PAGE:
• IV or IM artesunate has been shown to reduce
significantly (by about 35%) the risk of death from
severe malaria compared to IV or IM quinine.
• For adults and children with severe malaria or who
are unable to tolerate oral medicines, artesunate 2.4
mg/kg body weight IV or IM given
-on admission (time = 0), then
-at 12 hrs and 24 hrs,
-then once a day for 5-7 days is the
• IV artesunate will substitute for rectal artesunate or
any other IM anti-malarial treatment that may have
been started as pre-referral therapy,
• The injectable artesunate contains 60 mg powder
within a 7 ml glass vial that must first be
reconstituted by mixing with a 1 ml glass ampoule of
5% sodium bicarbonate solution (provided) prior to
administration and then shaken 2-3 minutes for better
• To prepare an IV infusion of artesunate (10 mg/ml),
next add 5 ml of 5% glucose (D5W) or Normal Saline
to the just-reconstituted 7 ml vial, then infuse slowly
intravenously (i.e. 3-4 ml per minute IV).
• To prepare artesunate for IM injection, add 2 ml of
5% glucose (D5W) or NS to the reconstituted 7 ml
vial to make 3 ml of artesunate (20 mg/ml) for IM
• One reconstituted vial provides a single dose for a
person weighing up to 25 kg.
• A second vial must be prepared and reconstituted for
persons weighing more than 26 kg, since they will
need one full vial and at least a fraction of the second
• Adults over 50 kg weight need two full reconstituted
and diluted vials at each dose, whether preparing for
IV or IM injections.
• Complete doses are up to 360-480 mg artesunate over
as many as five days for adults
• The shelf-life of artesunate is three years from
production date, to be stored below 30oC temperature
and protected from sunlight.
• Once the patient with severe malaria regains
consciousness and tolerates oral therapy, oral AL
therapy should be started and substituted to complete
• If AL is contraindicated, continue treatment with
Important points about quinine infusion when
this is used as alternative therapy:
• Rapid administration of quinine is not safe and may
cause sudden death due to arrhythmia or refractory
• Each dose of parentral quinine must be given as a slow,
rate-controlled infusion (usually diluted in 5% dextrose
and infused over four hours).
• The infusion rate should not exceed 5 mg salt/kg body
weight per hour. If it is possible, continuous infusion
should be given;
• For all patients with severe malaria, IV quinine infusion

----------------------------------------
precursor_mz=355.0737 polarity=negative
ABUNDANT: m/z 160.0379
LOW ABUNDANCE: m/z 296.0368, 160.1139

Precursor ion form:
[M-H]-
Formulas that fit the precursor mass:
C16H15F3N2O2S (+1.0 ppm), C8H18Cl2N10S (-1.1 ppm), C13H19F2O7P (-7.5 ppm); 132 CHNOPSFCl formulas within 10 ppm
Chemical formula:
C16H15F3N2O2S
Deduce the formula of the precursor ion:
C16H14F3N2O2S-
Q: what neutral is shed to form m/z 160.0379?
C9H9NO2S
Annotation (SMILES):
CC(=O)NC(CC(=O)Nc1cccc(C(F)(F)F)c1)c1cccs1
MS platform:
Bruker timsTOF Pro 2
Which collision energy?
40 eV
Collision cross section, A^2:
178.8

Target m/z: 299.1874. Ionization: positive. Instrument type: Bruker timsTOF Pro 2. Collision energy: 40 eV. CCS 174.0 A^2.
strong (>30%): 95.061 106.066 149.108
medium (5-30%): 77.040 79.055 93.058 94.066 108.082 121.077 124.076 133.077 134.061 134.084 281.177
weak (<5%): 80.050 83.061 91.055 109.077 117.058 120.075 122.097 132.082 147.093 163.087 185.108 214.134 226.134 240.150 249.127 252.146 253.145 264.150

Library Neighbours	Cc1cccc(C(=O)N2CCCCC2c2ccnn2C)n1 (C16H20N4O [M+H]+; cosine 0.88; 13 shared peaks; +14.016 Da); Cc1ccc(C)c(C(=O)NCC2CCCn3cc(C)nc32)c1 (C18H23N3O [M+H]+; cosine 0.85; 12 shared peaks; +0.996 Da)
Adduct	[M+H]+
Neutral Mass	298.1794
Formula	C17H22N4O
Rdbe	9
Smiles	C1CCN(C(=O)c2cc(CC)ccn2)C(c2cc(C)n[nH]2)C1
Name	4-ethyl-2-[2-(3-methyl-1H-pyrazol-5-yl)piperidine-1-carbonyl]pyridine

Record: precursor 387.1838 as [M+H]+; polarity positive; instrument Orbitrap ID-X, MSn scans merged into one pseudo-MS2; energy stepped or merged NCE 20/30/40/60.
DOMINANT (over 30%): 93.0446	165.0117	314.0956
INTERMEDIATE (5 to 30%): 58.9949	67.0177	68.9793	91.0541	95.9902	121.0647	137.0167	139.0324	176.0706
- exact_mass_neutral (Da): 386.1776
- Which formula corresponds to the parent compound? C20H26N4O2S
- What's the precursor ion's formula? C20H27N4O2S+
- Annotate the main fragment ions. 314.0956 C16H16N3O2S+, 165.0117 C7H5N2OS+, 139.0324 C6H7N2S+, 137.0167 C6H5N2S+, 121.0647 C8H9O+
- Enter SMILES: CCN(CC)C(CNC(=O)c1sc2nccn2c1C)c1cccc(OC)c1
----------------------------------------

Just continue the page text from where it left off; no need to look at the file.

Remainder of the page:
should be given at least for the first 48 hours;
• In patients requiring more than 48 hours of parentral
therapy, the quinine maintenance dose should be
reduced by one-third to one-half (i.e. 5-7 mg salt/kg of
body weight every eight hours).
• It is unusual to have to continue IV infusions of quinine
for more than 4-5 days;
• A loading dose of quinine should not be used if
(i) the patient received quinine within the
preceding 24 hours;
(ii) mefloquine within the preceding 24 hours; or
(iii) mefloquine within the preceding seven days;
• Quinine is not given by subcutaneous injection;
• Quinine is safe in pregnancy and in anemic patients,
if the doses are carefully calculated by body weight.
Salient clinical features and management
of complications of severe malaria
Behavioral change and coma:
• Causes are:
-Effect of malaria on the brain (cerebral
-Convulsion (in behavioral change due to
convulsion, consciousness is usually restored within a
few minutes to a few hours. If it persists more than 30
minutes, consider cerebral malaria or other causes.);
-Other diseases like pyogenic meningitis, drug
or alcohol intoxication, encephalitis like rabies,
metabolic failure like hepatic failure and renal failure.
Management of the patient with behavioral change and
-Diagnosing and managing hypoglycemia. If
random blood sugar cannot be determined, the patient
should be given dextrose
-Look for and treat convulsions. Convulsions can
be subtle, so it is important to look for them carefully;
-Check the rate of quinine infusion as sub-optimal
dosing is a recognized cause of behavior change or for
deterioration of patients after improvement;
-If other causes, such as pyogenic meningitis, are
identified, institute specific treatment.
• Differential diagnosis: the possibility of febrile
convulsions should be ruled out.
Children: Diazepam 0.15 mg/kg body weight
IV OR 0.5 mg/kg body weight rectally
Adults: Diazepam 0.15 mg/kg body weight IV
(up to 10 mg maximum)
Diazepam can cause respiratory depression. Therefore, an
Ambu bag and resuscitation equipment should be at hand
when used. Correct underlying causes like hypoglycemia
and other metabolic disorders.
• Note: Only about one third of patients with mild anemia show
pallor and patients may have moderate anemia without
showing pallor. To confirm that anemia is present, Hb levels
should be measured.
• Patients with severe anemia may present with:
-Dyspnoea or tachypnoea.
• Severe or rapidly developing anemia may contribute both to
cerebral signs (e.g. confusion, restlessness, coma/altered
consciousness and retinal hemorrhages) and cardiac failure.
Signs of cardiac failure in adults include:
-Raised jugular venous pressure;
-Crackles in the lung bases.